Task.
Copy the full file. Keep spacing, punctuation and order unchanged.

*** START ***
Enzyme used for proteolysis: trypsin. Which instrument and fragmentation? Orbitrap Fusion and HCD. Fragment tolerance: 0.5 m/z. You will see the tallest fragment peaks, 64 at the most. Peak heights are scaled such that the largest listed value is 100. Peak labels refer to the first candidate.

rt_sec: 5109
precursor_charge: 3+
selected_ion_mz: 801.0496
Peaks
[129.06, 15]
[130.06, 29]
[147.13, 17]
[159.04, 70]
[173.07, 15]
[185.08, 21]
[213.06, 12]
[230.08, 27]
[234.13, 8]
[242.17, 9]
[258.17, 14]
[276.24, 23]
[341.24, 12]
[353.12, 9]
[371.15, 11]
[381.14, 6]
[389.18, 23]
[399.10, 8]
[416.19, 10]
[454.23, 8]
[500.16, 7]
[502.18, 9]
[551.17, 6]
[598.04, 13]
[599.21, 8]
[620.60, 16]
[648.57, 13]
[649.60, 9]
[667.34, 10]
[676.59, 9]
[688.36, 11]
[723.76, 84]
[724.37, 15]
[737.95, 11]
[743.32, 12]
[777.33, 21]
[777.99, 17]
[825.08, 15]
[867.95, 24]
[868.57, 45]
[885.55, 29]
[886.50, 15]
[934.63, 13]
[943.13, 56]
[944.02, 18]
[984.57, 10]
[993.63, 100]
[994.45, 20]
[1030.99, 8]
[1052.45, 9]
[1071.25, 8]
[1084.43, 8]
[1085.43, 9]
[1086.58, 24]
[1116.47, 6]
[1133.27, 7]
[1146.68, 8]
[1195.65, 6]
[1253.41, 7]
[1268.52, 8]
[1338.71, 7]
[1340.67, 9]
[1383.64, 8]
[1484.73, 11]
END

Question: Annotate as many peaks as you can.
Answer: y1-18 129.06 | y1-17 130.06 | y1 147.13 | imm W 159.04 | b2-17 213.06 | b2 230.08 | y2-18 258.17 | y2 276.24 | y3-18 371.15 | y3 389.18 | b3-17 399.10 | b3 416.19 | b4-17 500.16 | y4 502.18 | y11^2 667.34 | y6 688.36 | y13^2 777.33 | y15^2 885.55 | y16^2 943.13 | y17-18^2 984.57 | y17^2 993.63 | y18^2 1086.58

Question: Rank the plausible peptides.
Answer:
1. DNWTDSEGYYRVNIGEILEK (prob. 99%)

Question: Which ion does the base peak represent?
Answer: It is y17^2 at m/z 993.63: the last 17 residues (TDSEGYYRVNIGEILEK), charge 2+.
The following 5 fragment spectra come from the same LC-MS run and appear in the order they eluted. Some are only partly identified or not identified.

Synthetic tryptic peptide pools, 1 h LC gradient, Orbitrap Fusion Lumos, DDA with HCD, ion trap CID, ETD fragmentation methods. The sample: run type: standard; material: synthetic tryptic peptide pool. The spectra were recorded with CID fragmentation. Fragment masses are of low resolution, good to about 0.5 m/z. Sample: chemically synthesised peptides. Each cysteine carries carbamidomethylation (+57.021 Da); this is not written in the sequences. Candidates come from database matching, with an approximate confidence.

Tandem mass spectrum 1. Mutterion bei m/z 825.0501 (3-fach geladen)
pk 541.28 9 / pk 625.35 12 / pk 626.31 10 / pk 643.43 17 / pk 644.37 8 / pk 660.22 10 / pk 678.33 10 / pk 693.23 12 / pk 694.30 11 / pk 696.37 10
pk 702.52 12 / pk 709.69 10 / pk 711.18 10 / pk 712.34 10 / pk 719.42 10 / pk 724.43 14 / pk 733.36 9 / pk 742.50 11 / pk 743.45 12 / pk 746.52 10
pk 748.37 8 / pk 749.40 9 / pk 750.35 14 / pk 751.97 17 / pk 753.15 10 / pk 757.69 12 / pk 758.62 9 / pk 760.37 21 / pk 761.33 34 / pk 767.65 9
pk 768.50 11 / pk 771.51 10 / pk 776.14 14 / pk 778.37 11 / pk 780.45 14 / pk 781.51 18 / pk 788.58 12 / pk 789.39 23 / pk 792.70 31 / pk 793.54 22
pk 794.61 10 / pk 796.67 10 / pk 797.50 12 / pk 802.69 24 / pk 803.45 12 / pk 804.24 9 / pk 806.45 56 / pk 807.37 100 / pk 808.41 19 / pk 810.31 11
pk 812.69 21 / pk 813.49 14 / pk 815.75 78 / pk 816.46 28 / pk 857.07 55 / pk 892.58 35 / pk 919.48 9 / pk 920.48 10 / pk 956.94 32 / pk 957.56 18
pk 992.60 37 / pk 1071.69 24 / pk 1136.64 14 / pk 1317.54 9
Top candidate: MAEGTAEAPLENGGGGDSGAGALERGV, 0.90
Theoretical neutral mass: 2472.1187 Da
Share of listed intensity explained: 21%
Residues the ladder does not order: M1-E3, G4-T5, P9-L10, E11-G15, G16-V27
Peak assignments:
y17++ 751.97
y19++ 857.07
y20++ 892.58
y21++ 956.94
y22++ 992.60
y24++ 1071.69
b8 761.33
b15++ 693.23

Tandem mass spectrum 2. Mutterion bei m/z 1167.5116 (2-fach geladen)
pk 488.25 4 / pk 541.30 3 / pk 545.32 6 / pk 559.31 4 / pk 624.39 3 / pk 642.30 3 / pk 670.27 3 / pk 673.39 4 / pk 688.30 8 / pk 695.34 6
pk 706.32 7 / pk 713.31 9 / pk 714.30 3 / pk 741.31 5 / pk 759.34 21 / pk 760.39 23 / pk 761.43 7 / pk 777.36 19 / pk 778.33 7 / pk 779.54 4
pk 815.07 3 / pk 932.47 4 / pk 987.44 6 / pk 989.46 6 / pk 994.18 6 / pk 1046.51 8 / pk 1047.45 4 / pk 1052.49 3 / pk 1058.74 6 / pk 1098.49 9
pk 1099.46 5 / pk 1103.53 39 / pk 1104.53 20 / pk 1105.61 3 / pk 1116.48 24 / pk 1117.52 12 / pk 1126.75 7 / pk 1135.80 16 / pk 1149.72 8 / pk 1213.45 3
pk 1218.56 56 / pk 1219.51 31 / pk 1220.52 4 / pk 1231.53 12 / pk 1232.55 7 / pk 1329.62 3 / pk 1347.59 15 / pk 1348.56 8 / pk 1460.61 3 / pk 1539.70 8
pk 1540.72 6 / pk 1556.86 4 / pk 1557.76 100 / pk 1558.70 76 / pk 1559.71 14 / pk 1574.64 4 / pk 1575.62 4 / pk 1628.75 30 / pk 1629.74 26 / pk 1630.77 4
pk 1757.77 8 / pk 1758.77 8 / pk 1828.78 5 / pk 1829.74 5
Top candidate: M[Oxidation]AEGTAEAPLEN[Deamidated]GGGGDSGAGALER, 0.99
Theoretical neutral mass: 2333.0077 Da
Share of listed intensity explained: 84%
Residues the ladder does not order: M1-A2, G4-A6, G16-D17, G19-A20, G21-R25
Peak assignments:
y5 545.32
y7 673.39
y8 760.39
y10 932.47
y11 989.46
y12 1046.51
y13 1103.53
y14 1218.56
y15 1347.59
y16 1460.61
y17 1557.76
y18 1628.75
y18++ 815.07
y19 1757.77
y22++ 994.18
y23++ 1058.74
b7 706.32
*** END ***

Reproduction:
Enzyme used for proteolysis: trypsin. Which instrument and fragmentation? Orbitrap Fusion and HCD. Fragment tolerance: 0.5 m/z. You will see the tallest fragment peaks, 64 at the most. Peak heights are scaled such that the largest listed value is 100. Peak labels refer to the first candidate.

rt_sec: 5109
precursor_charge: 3+
selected_ion_mz: 801.0496
Peaks
[129.06, 15]
[130.06, 29]
[147.13, 17]
[159.04, 70]
[173.07, 15]
[185.08, 21]
[213.06, 12]
[230.08, 27]
[234.13, 8]
[242.17, 9]
[258.17, 14]
[276.24, 23]
[341.24, 12]
[353.12, 9]
[371.15, 11]
[381.14, 6]
[389.18, 23]
[399.10, 8]
[416.19, 10]
[454.23, 8]
[500.16, 7]
[502.18, 9]
[551.17, 6]
[598.04, 13]
[599.21, 8]
[620.60, 16]
[648.57, 13]
[649.60, 9]
[667.34, 10]
[676.59, 9]
[688.36, 11]
[723.76, 84]
[724.37, 15]
[737.95, 11]
[743.32, 12]
[777.33, 21]
[777.99, 17]
[825.08, 15]
[867.95, 24]
[868.57, 45]
[885.55, 29]
[886.50, 15]
[934.63, 13]
[943.13, 56]
[944.02, 18]
[984.57, 10]
[993.63, 100]
[994.45, 20]
[1030.99, 8]
[1052.45, 9]
[1071.25, 8]
[1084.43, 8]
[1085.43, 9]
[1086.58, 24]
[1116.47, 6]
[1133.27, 7]
[1146.68, 8]
[1195.65, 6]
[1253.41, 7]
[1268.52, 8]
[1338.71, 7]
[1340.67, 9]
[1383.64, 8]
[1484.73, 11]
END

Question: Annotate as many peaks as you can.
Answer: y1-18 129.06 | y1-17 130.06 | y1 147.13 | imm W 159.04 | b2-17 213.06 | b2 230.08 | y2-18 258.17 | y2 276.24 | y3-18 371.15 | y3 389.18 | b3-17 399.10 | b3 416.19 | b4-17 500.16 | y4 502.18 | y11^2 667.34 | y6 688.36 | y13^2 777.33 | y15^2 885.55 | y16^2 943.13 | y17-18^2 984.57 | y17^2 993.63 | y18^2 1086.58

Question: Rank the plausible peptides.
Answer:
1. DNWTDSEGYYRVNIGEILEK (prob. 99%)

Question: Which ion does the base peak represent?
Answer: It is y17^2 at m/z 993.63: the last 17 residues (TDSEGYYRVNIGEILEK), charge 2+.
The following 5 fragment spectra come from the same LC-MS run and appear in the order they eluted. Some are only partly identified or not identified.

Synthetic tryptic peptide pools, 1 h LC gradient, Orbitrap Fusion Lumos, DDA with HCD, ion trap CID, ETD fragmentation methods. The sample: run type: standard; material: synthetic tryptic peptide pool. The spectra were recorded with CID fragmentation. Fragment masses are of low resolution, good to about 0.5 m/z. Sample: chemically synthesised peptides. Each cysteine carries carbamidomethylation (+57.021 Da); this is not written in the sequences. Candidates come from database matching, with an approximate confidence.

Tandem mass spectrum 1. Mutterion bei m/z 825.0501 (3-fach geladen)
pk 541.28 9 / pk 625.35 12 / pk 626.31 10 / pk 643.43 17 / pk 644.37 8 / pk 660.22 10 / pk 678.33 10 / pk 693.23 12 / pk 694.30 11 / pk 696.37 10
pk 702.52 12 / pk 709.69 10 / pk 711.18 10 / pk 712.34 10 / pk 719.42 10 / pk 724.43 14 / pk 733.36 9 / pk 742.50 11 / pk 743.45 12 / pk 746.52 10
pk 748.37 8 / pk 749.40 9 / pk 750.35 14 / pk 751.97 17 / pk 753.15 10 / pk 757.69 12 / pk 758.62 9 / pk 760.37 21 / pk 761.33 34 / pk 767.65 9
pk 768.50 11 / pk 771.51 10 / pk 776.14 14 / pk 778.37 11 / pk 780.45 14 / pk 781.51 18 / pk 788.58 12 / pk 789.39 23 / pk 792.70 31 / pk 793.54 22
pk 794.61 10 / pk 796.67 10 / pk 797.50 12 / pk 802.69 24 / pk 803.45 12 / pk 804.24 9 / pk 806.45 56 / pk 807.37 100 / pk 808.41 19 / pk 810.31 11
pk 812.69 21 / pk 813.49 14 / pk 815.75 78 / pk 816.46 28 / pk 857.07 55 / pk 892.58 35 / pk 919.48 9 / pk 920.48 10 / pk 956.94 32 / pk 957.56 18
pk 992.60 37 / pk 1071.69 24 / pk 1136.64 14 / pk 1317.54 9
Top candidate: MAEGTAEAPLENGGGGDSGAGALERGV, 0.90
Theoretical neutral mass: 2472.1187 Da
Share of listed intensity explained: 21%
Residues the ladder does not order: M1-E3, G4-T5, P9-L10, E11-G15, G16-V27
Peak assignments:
y17++ 751.97
y19++ 857.07
y20++ 892.58
y21++ 956.94
y22++ 992.60
y24++ 1071.69
b8 761.33
b15++ 693.23

Tandem mass spectrum 2. Mutterion bei m/z 1167.5116 (2-fach geladen)
pk 488.25 4 / pk 541.30 3 / pk 545.32 6 / pk 559.31 4 / pk 624.39 3 / pk 642.30 3 / pk 670.27 3 / pk 673.39 4 / pk 688.30 8 / pk 695.34 6
pk 706.32 7 / pk 713.31 9 / pk 714.30 3 / pk 741.31 5 / pk 759.34 21 / pk 760.39 23 / pk 761.43 7 / pk 777.36 19 / pk 778.33 7 / pk 779.54 4
pk 815.07 3 / pk 932.47 4 / pk 987.44 6 / pk 989.46 6 / pk 994.18 6 / pk 1046.51 8 / pk 1047.45 4 / pk 1052.49 3 / pk 1058.74 6 / pk 1098.49 9
pk 1099.46 5 / pk 1103.53 39 / pk 1104.53 20 / pk 1105.61 3 / pk 1116.48 24 / pk 1117.52 12 / pk 1126.75 7 / pk 1135.80 16 / pk 1149.72 8 / pk 1213.45 3
pk 1218.56 56 / pk 1219.51 31 / pk 1220.52 4 / pk 1231.53 12 / pk 1232.55 7 / pk 1329.62 3 / pk 1347.59 15 / pk 1348.56 8 / pk 1460.61 3 / pk 1539.70 8
pk 1540.72 6 / pk 1556.86 4 / pk 1557.76 100 / pk 1558.70 76 / pk 1559.71 14 / pk 1574.64 4 / pk 1575.62 4 / pk 1628.75 30 / pk 1629.74 26 / pk 1630.77 4
pk 1757.77 8 / pk 1758.77 8 / pk 1828.78 5 / pk 1829.74 5
Top candidate: M[Oxidation]AEGTAEAPLEN[Deamidated]GGGGDSGAGALER, 0.99
Theoretical neutral mass: 2333.0077 Da
Share of listed intensity explained: 84%
Residues the ladder does not order: M1-A2, G4-A6, G16-D17, G19-A20, G21-R25
Peak assignments:
y5 545.32
y7 673.39
y8 760.39
y10 932.47
y11 989.46
y12 1046.51
y13 1103.53
y14 1218.56
y15 1347.59
y16 1460.61
y17 1557.76
y18 1628.75
y18++ 815.07
y19 1757.77
y22++ 994.18
y23++ 1058.74
b7 706.32